Netflix’s “The Discovery” a mind trip

The name “Rooney Mara” (star of “Carol” and “The Girl With The Dragon Tattoo”)could probably get me to watch just about any film; it’s the kind of click bait I don’t roll my eyes at.

This weekend her romantic science fiction film “The Discovery” debuted on Netflix. Jason Segel, Jesse Plemons, Riley Keough and Robert Redford also share the screen.

The premise of this film hooked me like a rainbow trout in Lake Michigan.

It features a reality where an afterlife has been proven to exist.

The titular discovery then creates an alarming spike in suicides, and Thomas (Redford) is unapologetic for this unfortunate side effect of his research.

Thomas’ son Will (Segel) wants to end the suicide epidemic by having Thomas refute his findings.

In the process of persuading Thomas to end his research, Will befriends Isla (Mara), a young woman with her own demons.

As Will attempts to sabotage a recording of the afterlife, he finds the footage and is immediately enamored with the idea of disproving the reality that was recorded.

The rest of the film spirals through Will’s journey to flesh out the meaning and reality of the afterlife.

With such a heavy topic and weak dialogue, the script does not give the story enough substance to make this film really leave a dent in my movie catalogue.

After watching, I felt I needed more from the characters and less from the story itself.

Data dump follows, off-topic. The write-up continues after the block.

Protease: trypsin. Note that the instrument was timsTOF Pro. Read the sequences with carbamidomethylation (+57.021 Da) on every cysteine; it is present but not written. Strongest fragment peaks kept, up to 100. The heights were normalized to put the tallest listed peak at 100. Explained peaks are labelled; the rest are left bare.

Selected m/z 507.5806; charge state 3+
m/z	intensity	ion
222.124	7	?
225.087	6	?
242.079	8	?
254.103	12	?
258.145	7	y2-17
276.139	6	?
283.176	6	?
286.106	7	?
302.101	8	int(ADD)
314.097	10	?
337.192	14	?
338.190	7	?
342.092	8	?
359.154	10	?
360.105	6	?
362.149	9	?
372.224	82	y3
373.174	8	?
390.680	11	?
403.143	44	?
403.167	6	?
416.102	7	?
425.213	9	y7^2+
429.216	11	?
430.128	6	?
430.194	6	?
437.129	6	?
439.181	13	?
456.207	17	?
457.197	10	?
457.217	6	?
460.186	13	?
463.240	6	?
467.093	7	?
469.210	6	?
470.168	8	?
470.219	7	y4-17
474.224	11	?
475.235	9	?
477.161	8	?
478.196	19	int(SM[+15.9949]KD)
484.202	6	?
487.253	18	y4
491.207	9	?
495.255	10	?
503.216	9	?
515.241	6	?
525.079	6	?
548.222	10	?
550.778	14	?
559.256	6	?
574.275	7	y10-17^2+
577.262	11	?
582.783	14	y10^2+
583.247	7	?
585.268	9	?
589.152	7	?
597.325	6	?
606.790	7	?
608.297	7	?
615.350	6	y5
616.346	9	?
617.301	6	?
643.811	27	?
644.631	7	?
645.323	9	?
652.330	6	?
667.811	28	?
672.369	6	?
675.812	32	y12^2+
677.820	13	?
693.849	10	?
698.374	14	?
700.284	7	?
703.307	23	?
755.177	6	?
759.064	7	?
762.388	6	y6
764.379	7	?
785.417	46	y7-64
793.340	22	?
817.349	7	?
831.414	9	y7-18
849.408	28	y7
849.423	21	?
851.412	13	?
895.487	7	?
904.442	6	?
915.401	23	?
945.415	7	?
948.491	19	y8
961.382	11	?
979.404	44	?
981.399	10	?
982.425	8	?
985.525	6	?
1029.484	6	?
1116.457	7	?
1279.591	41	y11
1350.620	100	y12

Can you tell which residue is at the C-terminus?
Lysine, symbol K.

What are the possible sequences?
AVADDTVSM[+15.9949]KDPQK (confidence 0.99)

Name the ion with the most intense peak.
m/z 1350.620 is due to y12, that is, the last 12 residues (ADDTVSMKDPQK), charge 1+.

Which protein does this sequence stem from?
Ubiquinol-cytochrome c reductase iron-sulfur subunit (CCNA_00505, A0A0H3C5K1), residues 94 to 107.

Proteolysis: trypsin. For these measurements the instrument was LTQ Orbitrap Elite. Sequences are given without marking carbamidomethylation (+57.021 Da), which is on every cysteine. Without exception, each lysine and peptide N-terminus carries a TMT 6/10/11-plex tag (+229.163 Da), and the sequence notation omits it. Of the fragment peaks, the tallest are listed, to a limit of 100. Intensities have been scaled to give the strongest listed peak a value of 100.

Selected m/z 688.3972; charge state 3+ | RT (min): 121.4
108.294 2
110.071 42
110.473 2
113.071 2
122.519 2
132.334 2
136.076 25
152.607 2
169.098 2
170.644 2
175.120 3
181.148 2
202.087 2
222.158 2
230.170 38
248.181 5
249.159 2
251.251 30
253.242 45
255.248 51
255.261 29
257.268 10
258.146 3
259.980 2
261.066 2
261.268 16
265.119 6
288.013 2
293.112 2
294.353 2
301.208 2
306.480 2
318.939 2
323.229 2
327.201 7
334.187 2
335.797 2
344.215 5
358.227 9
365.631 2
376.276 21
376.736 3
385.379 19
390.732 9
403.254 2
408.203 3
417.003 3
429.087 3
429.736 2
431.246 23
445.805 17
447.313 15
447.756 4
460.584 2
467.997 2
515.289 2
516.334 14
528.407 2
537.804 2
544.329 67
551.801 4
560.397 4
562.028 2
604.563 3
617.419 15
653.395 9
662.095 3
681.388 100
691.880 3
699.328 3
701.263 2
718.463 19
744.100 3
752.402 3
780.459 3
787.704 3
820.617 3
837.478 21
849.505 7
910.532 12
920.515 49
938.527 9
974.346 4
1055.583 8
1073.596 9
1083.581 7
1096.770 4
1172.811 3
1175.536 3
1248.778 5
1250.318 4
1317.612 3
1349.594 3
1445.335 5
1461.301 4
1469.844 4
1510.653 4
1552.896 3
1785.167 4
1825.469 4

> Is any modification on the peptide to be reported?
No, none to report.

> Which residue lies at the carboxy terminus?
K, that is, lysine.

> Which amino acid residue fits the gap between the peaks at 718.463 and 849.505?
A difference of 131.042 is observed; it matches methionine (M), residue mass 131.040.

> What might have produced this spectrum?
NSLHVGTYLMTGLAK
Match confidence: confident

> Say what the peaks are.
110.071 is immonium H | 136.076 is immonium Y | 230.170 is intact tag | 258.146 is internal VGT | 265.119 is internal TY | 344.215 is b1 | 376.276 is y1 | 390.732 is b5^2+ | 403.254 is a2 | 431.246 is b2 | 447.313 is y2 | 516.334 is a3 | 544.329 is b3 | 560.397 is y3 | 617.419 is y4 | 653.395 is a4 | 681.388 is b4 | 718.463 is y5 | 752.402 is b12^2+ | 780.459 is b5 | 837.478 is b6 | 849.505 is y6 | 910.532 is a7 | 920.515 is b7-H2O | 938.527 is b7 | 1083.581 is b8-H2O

The concept is fascinating to me, but it also feels like something I could think about in my sleep or in an inebriated state of mind.

With such a bold claim on the meaning of life, the characters should have been given more depth. For example, Will’s brother Toby (Plemmons) is noticeably given minimal context or importance in the story.

His character is essentially useless to the final direction of the film. Lacey (Keough) is also used as a plot device and is partially developed, but Keough’s buff acting muscles did not get a workout.

What really stood out was the lack of chemistry between Mara and Segel.

It felt as if they were forced together like a bad blind date or an awkward Tinder match.

The scenes between Isla and Will are endearing at first, but they eventually feel forced and juvenile in their interactions.

In one scene they hold hands until they fall asleep and in the next Toby finds them under the covers. Both actors have their own strengths, but romance is not one of them this time.

Overall, this film did give me a nice mind trip for a nice sunny afternoon.

However, it also made me crave more substance. Metaphorically speaking, this was a deluxe burrito smothered in queso without the juicy steak.